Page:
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If you stroll down a cosmetics aisle, you might mistake the perfume collection for the guest list at a high-falutin' Hollywood party. Customers bought more than three million bottles of celebrity fragrances from department stores last year. And we wondered, what's the appeal?

NPR's Brian Reed sniffs around among the celebrity scents.

BRIAN REED: Nowadays there are more new fragrances released in a year than there were in the 1970s and '80s combined - more than 500 of them. So, perfuming is a competitive game. And as of this week, it has a formidable new player: rapper 50 Cent.

(SOUNDBITE OF CHEERING)

CENT: Folks, I'd like to thank everybody for coming out. I really enjoyed the process of creating the fragrance, Power by 50. I really feel like it's the smell of success.

REED: Success is wafting through the air at Macy's in Midtown Manhattan. Fans stream out the door and around the block. If they buy a bottle of his new cologne, they get to take a picture with 50.

(SOUNDBITE OF STORE)

LAQUANA BOOKER: Laquana Booker, I'm from New Jersey. I've been waiting here since Friday, like, one o'clock.

REED: It's now five o'clock.

(SOUNDBITE OF STORE)

REED: Why?

BOOKER: Because I love 50. You know, he's a great businessman of our time and he's young and he's a great inspiration for me.

CHANDLER BURR: Here's the thing about perfume. It is the single best tool for monetizing celebrity that's ever been created in the history of the world.

REED: Chandler Burr is the scent critic for The New York Times. Yes, The New York Times has a scent critic, and he's spraying perfume on me.

BURR: You want to put some on?

REED: Sure.

BURR: Okay.

REED: We're sniffing, and I'm wearing a Britney Spears' scent: Midnight Fantasy.

BURR: Smell that. It's a very sweet perfume. It's a luscious perfume. It is a wink at itself. And it's sort of funny because if you took Britney Spears and you added about five pounds of quality, this is what you would get.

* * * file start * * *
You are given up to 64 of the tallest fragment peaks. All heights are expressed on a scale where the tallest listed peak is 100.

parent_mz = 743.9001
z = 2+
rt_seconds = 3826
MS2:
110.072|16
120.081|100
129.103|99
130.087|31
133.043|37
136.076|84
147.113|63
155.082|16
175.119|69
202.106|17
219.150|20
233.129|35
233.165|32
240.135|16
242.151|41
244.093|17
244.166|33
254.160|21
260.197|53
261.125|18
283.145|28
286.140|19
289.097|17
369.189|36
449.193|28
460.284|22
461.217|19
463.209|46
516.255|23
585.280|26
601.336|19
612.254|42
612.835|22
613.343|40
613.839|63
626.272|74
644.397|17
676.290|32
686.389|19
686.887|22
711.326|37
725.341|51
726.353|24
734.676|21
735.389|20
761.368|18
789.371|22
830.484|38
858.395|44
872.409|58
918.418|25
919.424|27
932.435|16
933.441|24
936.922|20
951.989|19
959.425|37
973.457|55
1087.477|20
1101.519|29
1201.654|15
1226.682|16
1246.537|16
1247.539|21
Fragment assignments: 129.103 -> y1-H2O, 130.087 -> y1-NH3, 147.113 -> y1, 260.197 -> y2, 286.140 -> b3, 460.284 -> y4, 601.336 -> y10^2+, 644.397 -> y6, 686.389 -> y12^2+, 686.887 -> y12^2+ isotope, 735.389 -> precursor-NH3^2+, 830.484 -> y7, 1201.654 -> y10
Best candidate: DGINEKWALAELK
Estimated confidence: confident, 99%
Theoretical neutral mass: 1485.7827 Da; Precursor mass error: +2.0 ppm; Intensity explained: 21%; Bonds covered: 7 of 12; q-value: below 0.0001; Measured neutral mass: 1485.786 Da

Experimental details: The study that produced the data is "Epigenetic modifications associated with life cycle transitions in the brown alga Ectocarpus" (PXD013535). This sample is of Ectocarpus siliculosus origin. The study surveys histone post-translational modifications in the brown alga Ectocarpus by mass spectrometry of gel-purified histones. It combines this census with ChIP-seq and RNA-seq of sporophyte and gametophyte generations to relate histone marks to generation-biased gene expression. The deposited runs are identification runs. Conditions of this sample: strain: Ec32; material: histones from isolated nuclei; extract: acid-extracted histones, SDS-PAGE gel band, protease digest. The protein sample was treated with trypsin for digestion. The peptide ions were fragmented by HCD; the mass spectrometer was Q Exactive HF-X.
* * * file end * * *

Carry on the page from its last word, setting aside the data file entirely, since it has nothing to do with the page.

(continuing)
REED: Burr says fragrances like Midnight Fantasy are the best way to capitalize on celebrity. Better than clothes, music, even movies. That's because the cost of creating a perfume can be relatively low. The perfume house doesn't have to pay for the juice - that's industry slang for the stuff inside the bottle. A different company - a fragrance manufacturer develops it for free. Then the two firms share the profits. Now, celebrity scents aren't necessarily bestsellers. They account for just about 10 percent of fragrance sales. Their value, though, is in publicity. Carlos Timiraos is vice president of celebrity brands at Coty Prestige, a perfume house based in New York.

Coty develops perfumes for Jennifer Lopez, Gwen Stefani and Sarah Jessica Parker. And Timiraos says having one of those names on a bottle saves millions of dollars in advertising.

CARLOS TIMIRAOS: The beauty of a celebrity, unlike a designer brand, is there is consumer knowledge of this brand or product from the moment you hit the counter.

REED: Even so, Timiraos thinks the celeb scent craze may not live for much longer. He still gets about 20 new pitches a year. But there are only so many celebrities. And not all of them possess enough olfactory gravitas.

TIMIRAOS: I mean, I love Tony Curtis. He is a great movie star certainly. "Some Like It Hot" was one of my favorite movies. We turned that project down.

REED: Back at Macy's, however, the smell of celebrity doesn't seem to be fading any time soon. Remember Laquana Booker, the 50 Cent fan?

(SOUNDBITE OF STORE)

REED: I saw you come here through once already. What are you doing?

BOOKER: I bought another bottle.

REED: And you're coming back?

BOOKER: Of course.

REED: She's grinning like a young girl in a candy shop.

(SOUNDBITE OF STORE)

REED: So, this is a pretty good business idea for him, then, right? People like you are buying two bottles in a day.

BOOKER: I think that whatever he touches is going to turn into gold. It's him, it's not the perfume. I can't explain it. It's like an energy you carry. And people love that.

REED: Booker says any product 50 Cent comes out with, she will buy it.

Brian Reed, NPR News, New York.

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